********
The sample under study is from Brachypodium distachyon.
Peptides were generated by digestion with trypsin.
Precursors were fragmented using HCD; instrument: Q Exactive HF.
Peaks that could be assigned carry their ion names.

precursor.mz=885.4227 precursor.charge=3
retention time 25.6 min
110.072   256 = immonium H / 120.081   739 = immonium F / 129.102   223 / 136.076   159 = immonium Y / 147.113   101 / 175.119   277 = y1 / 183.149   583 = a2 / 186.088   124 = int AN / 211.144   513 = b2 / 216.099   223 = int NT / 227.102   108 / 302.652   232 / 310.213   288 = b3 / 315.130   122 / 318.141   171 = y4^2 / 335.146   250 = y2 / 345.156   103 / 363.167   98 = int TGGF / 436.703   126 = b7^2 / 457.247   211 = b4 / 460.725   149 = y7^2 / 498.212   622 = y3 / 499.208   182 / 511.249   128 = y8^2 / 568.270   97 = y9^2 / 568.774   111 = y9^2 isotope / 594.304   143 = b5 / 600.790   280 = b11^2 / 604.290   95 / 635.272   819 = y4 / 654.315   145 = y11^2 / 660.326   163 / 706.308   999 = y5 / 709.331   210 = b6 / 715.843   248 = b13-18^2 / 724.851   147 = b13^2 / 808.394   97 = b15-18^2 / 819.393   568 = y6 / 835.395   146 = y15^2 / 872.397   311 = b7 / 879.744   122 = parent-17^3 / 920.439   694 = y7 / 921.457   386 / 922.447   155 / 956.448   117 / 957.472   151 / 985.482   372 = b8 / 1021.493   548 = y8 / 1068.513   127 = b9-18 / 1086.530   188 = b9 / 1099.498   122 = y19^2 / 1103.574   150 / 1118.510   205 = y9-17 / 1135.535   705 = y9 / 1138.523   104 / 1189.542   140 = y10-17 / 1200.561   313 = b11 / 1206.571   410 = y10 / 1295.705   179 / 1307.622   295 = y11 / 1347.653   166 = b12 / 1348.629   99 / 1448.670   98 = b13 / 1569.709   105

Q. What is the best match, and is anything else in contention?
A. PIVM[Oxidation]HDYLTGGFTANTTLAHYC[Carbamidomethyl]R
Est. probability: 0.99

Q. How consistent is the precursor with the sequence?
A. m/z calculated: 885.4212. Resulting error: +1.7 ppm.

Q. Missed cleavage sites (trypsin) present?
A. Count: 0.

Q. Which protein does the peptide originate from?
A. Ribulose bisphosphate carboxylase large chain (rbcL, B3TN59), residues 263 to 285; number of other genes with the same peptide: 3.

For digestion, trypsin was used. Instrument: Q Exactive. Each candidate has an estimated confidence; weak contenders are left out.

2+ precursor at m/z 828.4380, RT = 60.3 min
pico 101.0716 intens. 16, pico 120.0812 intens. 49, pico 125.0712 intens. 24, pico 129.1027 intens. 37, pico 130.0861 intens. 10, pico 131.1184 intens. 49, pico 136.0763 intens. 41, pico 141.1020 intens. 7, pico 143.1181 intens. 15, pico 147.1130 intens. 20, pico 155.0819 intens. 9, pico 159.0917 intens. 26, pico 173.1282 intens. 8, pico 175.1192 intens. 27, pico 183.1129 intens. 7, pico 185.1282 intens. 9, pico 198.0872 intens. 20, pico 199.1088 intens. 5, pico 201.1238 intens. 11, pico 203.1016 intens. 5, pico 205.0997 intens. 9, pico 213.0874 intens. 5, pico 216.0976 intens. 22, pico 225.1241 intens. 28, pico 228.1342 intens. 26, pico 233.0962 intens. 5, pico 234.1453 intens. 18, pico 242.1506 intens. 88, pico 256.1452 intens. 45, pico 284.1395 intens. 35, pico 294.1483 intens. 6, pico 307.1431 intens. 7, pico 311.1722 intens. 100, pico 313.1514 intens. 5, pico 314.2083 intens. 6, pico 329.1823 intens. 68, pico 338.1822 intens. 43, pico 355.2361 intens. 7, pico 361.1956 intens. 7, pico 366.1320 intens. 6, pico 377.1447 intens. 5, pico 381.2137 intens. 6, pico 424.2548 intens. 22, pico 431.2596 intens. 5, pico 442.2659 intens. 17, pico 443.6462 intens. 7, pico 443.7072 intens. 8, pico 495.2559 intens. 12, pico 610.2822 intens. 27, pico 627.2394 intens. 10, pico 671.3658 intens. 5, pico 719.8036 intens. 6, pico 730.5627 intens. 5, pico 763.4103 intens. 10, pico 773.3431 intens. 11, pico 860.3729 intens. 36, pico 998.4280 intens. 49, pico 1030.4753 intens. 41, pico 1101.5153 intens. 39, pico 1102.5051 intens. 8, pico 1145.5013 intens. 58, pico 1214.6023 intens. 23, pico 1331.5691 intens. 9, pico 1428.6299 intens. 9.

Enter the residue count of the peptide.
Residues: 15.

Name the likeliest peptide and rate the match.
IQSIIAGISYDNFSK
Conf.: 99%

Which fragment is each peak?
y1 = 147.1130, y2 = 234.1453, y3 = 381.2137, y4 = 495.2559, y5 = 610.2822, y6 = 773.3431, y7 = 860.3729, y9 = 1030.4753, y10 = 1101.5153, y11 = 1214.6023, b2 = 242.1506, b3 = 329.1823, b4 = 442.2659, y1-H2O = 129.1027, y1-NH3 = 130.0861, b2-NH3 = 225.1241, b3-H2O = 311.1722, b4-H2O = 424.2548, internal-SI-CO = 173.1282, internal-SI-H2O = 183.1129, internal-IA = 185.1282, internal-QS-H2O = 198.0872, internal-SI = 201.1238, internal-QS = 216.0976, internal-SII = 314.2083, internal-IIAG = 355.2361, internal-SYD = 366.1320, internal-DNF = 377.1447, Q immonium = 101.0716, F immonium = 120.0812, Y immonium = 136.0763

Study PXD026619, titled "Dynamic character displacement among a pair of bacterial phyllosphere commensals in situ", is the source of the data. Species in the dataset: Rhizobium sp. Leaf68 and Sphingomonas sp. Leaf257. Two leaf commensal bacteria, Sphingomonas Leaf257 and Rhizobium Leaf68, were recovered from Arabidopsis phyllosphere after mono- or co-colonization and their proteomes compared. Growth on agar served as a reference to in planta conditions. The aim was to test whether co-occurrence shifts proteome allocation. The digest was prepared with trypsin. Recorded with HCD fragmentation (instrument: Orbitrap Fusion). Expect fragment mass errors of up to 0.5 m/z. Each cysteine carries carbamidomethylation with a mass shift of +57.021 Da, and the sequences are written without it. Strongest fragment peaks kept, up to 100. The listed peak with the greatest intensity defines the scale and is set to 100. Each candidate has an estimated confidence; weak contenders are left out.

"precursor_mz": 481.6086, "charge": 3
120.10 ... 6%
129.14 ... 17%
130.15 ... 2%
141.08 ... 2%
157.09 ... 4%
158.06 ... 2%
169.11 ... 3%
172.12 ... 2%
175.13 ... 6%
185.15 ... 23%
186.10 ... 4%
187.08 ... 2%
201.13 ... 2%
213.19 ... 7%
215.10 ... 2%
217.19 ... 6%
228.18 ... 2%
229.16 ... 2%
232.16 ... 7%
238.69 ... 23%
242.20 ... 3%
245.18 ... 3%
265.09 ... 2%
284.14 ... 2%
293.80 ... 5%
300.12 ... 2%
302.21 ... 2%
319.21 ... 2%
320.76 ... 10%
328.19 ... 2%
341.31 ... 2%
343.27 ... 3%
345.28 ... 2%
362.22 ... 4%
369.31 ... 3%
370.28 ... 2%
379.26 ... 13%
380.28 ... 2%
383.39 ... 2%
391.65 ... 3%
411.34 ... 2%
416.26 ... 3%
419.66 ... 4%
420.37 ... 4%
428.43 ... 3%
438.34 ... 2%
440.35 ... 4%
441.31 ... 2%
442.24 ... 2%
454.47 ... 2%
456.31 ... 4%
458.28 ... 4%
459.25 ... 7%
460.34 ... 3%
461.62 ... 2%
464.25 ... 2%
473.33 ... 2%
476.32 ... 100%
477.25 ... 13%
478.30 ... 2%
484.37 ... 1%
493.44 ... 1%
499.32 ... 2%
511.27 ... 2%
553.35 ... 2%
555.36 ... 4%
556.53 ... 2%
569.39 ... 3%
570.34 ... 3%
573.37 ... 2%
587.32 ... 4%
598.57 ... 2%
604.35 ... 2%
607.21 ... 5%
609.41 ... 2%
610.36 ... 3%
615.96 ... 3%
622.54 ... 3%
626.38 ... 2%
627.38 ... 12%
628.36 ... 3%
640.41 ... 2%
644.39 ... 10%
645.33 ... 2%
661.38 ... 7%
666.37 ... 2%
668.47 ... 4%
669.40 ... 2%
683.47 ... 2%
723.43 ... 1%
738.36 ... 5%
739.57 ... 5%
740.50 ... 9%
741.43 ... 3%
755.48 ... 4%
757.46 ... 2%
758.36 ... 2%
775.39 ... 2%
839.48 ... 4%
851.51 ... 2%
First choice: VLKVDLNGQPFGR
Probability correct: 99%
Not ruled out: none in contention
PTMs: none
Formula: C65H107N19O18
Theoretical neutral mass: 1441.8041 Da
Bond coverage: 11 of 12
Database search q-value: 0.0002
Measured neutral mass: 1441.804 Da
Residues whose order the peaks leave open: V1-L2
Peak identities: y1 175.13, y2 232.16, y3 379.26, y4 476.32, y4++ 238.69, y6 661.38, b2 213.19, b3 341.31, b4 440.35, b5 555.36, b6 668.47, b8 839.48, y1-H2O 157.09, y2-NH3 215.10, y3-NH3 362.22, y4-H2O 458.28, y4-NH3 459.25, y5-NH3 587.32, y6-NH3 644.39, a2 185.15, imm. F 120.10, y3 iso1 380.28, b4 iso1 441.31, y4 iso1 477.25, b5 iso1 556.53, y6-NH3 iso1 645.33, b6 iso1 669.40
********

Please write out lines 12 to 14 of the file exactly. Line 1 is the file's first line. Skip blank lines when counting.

A. m/z calculated: 885.4212. Resulting error: +1.7 ppm.

Q. Missed cleavage sites (trypsin) present?
A. Count: 0.